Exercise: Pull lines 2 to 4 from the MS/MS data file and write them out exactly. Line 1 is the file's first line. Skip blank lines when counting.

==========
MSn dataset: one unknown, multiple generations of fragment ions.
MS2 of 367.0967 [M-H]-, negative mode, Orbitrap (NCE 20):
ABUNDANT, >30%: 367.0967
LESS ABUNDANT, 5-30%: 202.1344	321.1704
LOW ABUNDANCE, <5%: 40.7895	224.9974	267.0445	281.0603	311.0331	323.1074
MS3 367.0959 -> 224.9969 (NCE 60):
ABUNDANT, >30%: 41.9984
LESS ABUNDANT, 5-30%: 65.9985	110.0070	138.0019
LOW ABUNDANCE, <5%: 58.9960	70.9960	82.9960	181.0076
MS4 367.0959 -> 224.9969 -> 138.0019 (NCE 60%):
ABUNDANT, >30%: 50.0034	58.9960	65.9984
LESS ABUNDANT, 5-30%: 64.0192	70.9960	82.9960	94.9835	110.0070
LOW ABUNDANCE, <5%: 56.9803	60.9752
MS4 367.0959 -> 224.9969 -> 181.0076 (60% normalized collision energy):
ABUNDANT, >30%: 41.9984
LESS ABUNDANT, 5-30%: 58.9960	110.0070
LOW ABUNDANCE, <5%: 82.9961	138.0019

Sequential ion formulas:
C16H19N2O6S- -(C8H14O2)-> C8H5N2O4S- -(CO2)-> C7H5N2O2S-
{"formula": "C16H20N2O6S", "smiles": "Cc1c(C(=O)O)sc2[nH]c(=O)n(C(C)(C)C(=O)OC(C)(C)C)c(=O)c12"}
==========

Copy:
MS2 of 367.0967 [M-H]-, negative mode, Orbitrap (NCE 20):
ABUNDANT, >30%: 367.0967
LESS ABUNDANT, 5-30%: 202.1344	321.1704